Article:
Forum for Science, Industry and Business

Sponsored by:     3M 
Search our Site:

 

Bringing health care in Africa into the electronic age

22.09.2010
Chris Seebregts says there’s a growing sense of excitement among talented young software programmers in Africa. These days, they are seeing new opportunities to apply their skills in an area of great social impact: health care.

But what’s health care got to do with software design?

Lots, explains Seebregts, a senior manager at the South African Medical Research Council, Executive Director of Jembi Health Systems, and a key player in a cluster of IDRC-funded projects on “e-health” in Africa.

---

More coherent health systems

Recently, there’s been a growing, worldwide realization that greater benefit could be wrung from poor countries’ limited health budgets by “shifting the focus away from isolated projects and toward strengthening health systems in general,” he says, addressing a workshop in Ottawa.

Computer specialists have a key role to play in achieving that. To improve the efficiency of health systems, managers and planners need sophisticated yet easy-to-use software programs allowing them to track both the demands on and the capacities of the health system, so they’ll be able to apply scarce resources where they’ll do the most good.

That’s where the IDRC-funded Open Architectures Standards and Information Systems (OASIS) project enters the picture. Operating in South Africa, Zimbabwe, Mozambique, and Rwanda, OASIS has provided support for African software designers to adapt open-source software to local conditions, to help those countries’ health authorities create and implement effective health policies.

The researchers — based at local universities — have faced several challenges. One is that the software must have maximum “interoperability”—meaning that it allows for communication between different aspects of the national health system and, ideally, across national borders. It must also be simple enough that local clinic staff feel comfortable using it.

---

Successes within challenging environments

Now entering its second phase, OASIS has already met with success.

The Mozambican arm of the project — dubbed M-OASIS — has been working closely with the national ministry of health. Recently M-OASIS entered into a longer-term working relationship to help incorporate e-health software into the ministry’s new five-year plan. In that country, M-OASIS has provided the government with reliable year-to-year statistics on deaths from HIV/AIDS, enabling the ministry to evaluate the effectiveness of its efforts to manage and treat the epidemic.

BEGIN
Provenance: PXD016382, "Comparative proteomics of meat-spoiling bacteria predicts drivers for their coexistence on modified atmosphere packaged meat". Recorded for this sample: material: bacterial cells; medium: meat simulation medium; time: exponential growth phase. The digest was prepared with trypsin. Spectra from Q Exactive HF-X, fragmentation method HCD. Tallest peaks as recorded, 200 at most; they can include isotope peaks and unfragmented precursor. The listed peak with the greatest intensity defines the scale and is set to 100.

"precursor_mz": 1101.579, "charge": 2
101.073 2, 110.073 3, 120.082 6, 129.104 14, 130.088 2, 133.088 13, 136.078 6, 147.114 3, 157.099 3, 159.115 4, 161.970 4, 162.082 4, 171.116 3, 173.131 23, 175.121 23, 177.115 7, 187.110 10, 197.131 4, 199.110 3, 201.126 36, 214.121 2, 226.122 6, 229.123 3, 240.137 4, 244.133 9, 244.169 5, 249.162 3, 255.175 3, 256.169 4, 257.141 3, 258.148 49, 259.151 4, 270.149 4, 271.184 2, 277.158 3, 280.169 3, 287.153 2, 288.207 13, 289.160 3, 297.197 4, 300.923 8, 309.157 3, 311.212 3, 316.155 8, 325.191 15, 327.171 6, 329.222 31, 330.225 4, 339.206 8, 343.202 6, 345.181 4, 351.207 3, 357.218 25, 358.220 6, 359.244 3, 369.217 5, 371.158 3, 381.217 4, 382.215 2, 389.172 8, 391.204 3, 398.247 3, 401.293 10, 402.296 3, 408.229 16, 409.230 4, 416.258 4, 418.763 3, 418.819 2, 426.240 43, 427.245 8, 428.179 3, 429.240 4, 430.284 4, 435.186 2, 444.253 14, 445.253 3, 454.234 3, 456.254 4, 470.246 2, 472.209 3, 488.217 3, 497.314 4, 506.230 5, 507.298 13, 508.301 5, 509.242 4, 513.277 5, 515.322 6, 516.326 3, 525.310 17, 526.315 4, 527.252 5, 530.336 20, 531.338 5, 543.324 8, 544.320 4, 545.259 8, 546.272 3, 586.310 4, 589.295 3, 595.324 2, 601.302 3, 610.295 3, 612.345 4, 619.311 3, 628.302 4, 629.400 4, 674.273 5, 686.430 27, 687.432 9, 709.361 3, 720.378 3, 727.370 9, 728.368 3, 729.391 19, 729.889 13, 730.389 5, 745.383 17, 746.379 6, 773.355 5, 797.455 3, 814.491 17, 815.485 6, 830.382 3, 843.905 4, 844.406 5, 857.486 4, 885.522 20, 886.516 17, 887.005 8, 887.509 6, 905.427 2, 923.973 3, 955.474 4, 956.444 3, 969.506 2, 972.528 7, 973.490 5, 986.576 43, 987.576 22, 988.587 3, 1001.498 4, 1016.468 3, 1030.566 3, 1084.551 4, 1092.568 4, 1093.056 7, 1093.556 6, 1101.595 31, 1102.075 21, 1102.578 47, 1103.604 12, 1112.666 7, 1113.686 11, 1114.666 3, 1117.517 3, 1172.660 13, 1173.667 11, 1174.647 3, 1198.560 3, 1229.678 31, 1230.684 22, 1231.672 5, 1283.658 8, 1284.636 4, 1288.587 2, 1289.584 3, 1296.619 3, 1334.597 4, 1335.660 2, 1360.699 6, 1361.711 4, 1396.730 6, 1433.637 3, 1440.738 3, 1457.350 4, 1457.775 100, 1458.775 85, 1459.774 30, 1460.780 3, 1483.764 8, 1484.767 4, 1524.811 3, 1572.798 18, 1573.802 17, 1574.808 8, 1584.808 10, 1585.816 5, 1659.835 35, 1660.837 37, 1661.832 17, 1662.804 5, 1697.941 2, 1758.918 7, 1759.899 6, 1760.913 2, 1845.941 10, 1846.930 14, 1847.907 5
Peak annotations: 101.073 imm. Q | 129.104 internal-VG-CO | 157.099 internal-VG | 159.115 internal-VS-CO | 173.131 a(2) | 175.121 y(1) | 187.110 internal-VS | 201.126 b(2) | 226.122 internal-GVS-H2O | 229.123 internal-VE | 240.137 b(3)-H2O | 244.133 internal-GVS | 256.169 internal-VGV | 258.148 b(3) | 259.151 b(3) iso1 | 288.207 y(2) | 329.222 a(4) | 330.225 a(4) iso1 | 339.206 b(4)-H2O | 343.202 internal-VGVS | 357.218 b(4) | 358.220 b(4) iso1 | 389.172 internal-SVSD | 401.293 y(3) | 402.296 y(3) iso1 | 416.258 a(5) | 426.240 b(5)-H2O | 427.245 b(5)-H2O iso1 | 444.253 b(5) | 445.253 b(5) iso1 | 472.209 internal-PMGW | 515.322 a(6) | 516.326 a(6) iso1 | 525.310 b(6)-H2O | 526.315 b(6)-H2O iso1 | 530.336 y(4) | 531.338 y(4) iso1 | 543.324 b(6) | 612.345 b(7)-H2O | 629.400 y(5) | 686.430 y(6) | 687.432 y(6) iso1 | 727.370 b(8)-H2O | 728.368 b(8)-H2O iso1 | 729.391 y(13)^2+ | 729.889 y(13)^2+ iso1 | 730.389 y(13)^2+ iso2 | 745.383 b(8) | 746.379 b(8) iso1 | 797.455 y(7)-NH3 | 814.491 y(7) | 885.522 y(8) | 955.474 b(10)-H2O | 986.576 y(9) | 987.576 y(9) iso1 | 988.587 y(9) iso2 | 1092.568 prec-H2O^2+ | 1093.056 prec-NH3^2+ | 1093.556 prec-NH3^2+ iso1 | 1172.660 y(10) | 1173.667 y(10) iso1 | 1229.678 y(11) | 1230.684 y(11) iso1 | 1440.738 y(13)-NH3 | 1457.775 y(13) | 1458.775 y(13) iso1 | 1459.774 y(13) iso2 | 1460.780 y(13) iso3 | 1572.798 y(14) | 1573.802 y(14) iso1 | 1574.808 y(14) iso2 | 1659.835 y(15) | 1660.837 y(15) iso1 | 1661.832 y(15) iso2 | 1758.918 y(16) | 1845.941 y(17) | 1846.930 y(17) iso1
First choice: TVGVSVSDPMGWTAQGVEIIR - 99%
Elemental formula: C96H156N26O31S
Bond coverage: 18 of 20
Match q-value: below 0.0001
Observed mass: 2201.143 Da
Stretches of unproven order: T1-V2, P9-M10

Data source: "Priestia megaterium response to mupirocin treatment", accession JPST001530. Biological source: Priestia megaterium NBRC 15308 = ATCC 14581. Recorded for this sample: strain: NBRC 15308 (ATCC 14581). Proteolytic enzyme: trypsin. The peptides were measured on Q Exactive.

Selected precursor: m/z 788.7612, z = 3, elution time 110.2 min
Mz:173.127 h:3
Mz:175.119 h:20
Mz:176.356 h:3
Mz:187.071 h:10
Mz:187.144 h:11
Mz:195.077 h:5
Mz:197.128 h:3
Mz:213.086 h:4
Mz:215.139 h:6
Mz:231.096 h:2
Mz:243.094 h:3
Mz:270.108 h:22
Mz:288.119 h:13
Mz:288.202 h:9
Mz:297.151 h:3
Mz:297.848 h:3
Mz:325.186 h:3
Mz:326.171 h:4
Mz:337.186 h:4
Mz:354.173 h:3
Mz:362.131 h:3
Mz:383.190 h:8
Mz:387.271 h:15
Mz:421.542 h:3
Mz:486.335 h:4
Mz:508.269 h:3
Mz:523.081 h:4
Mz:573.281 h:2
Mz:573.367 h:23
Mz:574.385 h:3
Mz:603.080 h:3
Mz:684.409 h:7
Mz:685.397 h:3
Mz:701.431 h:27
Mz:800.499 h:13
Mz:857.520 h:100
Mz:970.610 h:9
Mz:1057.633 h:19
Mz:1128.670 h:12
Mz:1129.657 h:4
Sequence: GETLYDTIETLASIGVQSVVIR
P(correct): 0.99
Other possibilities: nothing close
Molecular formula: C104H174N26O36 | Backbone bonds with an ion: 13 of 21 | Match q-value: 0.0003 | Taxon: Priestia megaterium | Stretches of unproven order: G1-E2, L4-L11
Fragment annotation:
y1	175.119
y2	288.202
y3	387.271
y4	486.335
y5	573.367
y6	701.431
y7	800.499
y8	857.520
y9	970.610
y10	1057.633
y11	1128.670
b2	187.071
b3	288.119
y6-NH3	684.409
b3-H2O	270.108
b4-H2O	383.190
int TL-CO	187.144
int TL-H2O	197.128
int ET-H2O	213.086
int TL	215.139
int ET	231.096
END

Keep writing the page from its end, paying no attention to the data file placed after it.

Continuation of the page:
Another mark of success is that international funding agencies like the Rockefeller Foundation and the US Centre for Disease Control are now funding aspects of OASIS’ four-country program. Originally, IDRC was OASIS’ sole funder.

Comments Seebregts: “IDRC had a real catalytic role in this enterprise. It identified a new area of research, took the risks, and nursed it through the first phase until others saw the value of the work.”

---

How new technologies can help

As Africa embraces new information technologies supported by a rapidly growing robust fibre optic network across the continent, health systems — and the patients who rely on them — stand to benefit in various ways.

Medical records that are as mobile as patients, for example, can help clinic staff arrive at more accurate diagnoses. Meanwhile, electronic databases can help managers move the right drugs and supplies, in the right quantities, to the places they are needed.

Other e-health innovations bring multiple benefits. Cellphone users connected to computer servers can not only receive reminders about medication schedules or information about symptoms. They can also send word of sudden illnesses to authorities, giving officials an early warning that new epidemics may be brewing.

---

Cheaper, better patient care

Seebregts says even simple interventions can lead to enormous reductions in cost and improvements in treatment.

He cites the case of an HIV/AIDS patient whose antiretroviral drug regime appears to have stopped working. Though a clinician would normally opt to move the patient to second-line drug treatment, detailed electronic medical records and the use of laboratory tests and a clinical decision support tool” can indicate when the switch is not truly necessary.

“The moment you move to the second-line drugs, you’ve shortened a patient’s life expectancy by limiting drug options,” explains Seebregts. The second-line drugs are also several times more expensive than the standard treatment.

---

The Canadian connection